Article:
Law Links - October 2016

A cautionary rethinking of the Watergate scandal

Geoff Shepard with students Diane Orosz ‘18, John Burns ‘17, Kelsey Hanson ‘17 and Joshua Mertzlufft ‘18.  (back row) Alexander Fehrman ‘17 and Jason Michael Gunning ’18

For the law students in attendance, the Watergate affair is the stuff of U.S. history books – they weren’t yet born when President Richard Nixon resigned in disgrace in 1973.

But history came alive as a Nixon administration insider shared his take on the larger forces that brought Nixon down – a story that he said is rife with prosecutorial overreach and judicial misconduct.

“America owes Richard Nixon an apology,” speaker Geoff Shepard asserted to members of UB School of Law’s student chapter of the Federalist Society, a conservative and libertarian legal advocacy organization.

The Real Watergate Scandal: Collusion, Conspiracy and the Plot that Brought Nixon Down (Regnery Press)

Shepard, author most recently of The Real Watergate Scandal: Collusion, Conspiracy and the Plot that Brought Nixon Down (Regnery Press), was an official in the White House’s Domestic Council – the domestic policy equivalent of the National Security Council – during Nixon’s tenure. In his Oct. 5 appearance at the School of Law, Shepard said that the president’s downfall came in part because of the enemies he made in his role as a congressman in exposing State Department official Alger Hiss as a Communist spy in the late 1940s.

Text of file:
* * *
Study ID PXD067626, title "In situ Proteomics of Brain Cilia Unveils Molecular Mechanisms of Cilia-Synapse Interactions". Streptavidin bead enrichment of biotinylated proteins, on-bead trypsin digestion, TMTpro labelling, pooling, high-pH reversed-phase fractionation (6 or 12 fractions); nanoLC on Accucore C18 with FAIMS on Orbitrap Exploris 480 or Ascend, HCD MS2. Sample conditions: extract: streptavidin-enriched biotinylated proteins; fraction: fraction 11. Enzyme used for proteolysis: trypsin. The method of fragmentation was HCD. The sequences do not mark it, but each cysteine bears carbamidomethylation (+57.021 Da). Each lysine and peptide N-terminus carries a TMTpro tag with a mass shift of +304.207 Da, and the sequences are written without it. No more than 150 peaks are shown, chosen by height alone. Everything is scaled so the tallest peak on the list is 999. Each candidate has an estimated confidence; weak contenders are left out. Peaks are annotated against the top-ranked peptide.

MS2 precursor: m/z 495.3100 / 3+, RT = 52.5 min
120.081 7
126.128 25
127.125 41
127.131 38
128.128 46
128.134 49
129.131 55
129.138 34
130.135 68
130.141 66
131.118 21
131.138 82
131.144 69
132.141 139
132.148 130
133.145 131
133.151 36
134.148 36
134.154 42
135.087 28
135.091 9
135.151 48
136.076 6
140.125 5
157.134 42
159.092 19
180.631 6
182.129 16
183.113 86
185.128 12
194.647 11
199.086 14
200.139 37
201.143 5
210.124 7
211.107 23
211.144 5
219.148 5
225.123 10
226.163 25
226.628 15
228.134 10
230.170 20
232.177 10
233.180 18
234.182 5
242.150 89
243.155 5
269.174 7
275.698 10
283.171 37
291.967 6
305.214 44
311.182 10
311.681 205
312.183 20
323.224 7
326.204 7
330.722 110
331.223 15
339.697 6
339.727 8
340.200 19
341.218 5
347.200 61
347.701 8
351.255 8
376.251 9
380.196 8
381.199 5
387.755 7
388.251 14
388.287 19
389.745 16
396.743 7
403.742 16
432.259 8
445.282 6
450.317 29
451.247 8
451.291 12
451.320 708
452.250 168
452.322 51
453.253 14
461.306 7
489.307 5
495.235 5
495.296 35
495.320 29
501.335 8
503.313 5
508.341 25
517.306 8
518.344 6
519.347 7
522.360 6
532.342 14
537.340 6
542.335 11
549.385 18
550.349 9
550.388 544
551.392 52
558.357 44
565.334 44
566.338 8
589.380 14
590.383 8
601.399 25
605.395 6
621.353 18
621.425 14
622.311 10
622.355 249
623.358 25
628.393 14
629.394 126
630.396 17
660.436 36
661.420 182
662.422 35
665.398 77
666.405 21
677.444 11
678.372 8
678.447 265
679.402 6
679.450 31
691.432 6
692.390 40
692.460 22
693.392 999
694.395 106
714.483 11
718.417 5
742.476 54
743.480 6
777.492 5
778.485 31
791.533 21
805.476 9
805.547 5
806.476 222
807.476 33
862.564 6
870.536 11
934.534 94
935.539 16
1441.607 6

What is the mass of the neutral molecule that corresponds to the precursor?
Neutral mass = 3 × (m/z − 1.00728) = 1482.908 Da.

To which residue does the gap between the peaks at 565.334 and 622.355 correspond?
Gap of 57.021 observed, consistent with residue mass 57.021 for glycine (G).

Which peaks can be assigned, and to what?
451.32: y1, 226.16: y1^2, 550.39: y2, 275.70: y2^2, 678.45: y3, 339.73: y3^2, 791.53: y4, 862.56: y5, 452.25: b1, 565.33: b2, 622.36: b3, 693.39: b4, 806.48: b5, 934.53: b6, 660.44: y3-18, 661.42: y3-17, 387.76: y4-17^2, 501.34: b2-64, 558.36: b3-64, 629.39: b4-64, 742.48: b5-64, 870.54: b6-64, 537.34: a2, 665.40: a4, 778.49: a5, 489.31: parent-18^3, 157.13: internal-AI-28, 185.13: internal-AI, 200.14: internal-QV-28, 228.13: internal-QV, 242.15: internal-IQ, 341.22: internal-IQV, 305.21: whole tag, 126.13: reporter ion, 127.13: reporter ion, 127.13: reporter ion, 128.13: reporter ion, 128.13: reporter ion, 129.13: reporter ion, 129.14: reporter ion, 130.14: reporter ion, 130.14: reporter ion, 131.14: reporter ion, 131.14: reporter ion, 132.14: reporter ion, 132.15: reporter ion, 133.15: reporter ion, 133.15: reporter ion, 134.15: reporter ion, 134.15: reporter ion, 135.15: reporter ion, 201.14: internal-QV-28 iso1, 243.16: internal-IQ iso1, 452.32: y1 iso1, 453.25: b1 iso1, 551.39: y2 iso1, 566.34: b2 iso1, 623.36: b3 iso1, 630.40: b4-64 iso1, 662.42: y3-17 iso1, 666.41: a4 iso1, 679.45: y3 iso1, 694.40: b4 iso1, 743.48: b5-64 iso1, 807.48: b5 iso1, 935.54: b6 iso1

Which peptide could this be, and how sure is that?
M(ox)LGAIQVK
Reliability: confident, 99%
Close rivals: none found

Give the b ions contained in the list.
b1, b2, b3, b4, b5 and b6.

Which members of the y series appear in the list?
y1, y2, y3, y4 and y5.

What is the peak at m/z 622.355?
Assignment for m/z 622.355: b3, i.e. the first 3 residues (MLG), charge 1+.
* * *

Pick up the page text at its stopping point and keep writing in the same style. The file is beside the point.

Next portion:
“Nixon led the investigation and earned the undying enmity of the Eastern liberal establishment,” Shepard said.

As his presidency unraveled and accusations of a Watergate burglary cover-up reached ever closer to the Oval Office, Shepard said, Nixon fell victim to politically motivated collusion between special prosecutor Archibald Cox and D.C. Circuit Court Chief Judge David Bazelon.

“There hadn’t been a special prosecutor since the Teapot Dome scandal in the 1920s,” Shepard said. “There was a staff of 100 people, 60 of whom were lawyers, to investigate. Every close call was an indictment. The Watergate cover-up verdicts are hopelessly tainted and should be challenged by writ of coram nobis,” under which a court can reopen a case and correct its judgement upon discovery of a substantial error.

“This was a hostile takeover without an election. And if no one is held responsible, it could well happen again.”

Both parties have learned that allegations of criminality can be devastating to their opponent, so one has to be wary of politicized prosecutions.

Shepard pointed to what he called some “time-tested safeguards” against government corruption: the checks and balances of divided federal power, an informed citizenry, and vigilant media scrutiny.

“Much as I hate the liberal press, you need a vibrant and independent press as a watchdog,” he said.

Pressed by a listener to say what such a press would look like, Shepard said: “A series of papers so that you get more than one point of view, with the resources to really do investigations. … I want to read newspapers that reinforce my biases and give me new factual arguments that I can use with my friends, but a vibrant and independent press will give you both sides of an issue.”

And in the midst of a fierce presidential election campaign, the speaker gave his own analysis of the much-discussed partisan divide. “You see red states and blue states, but the real teller is by ZIP code,” he said. “In every red state there are a couple of blue cities, and in every blue state there are rural sections that are red areas. The divide is really a rural-urban split.”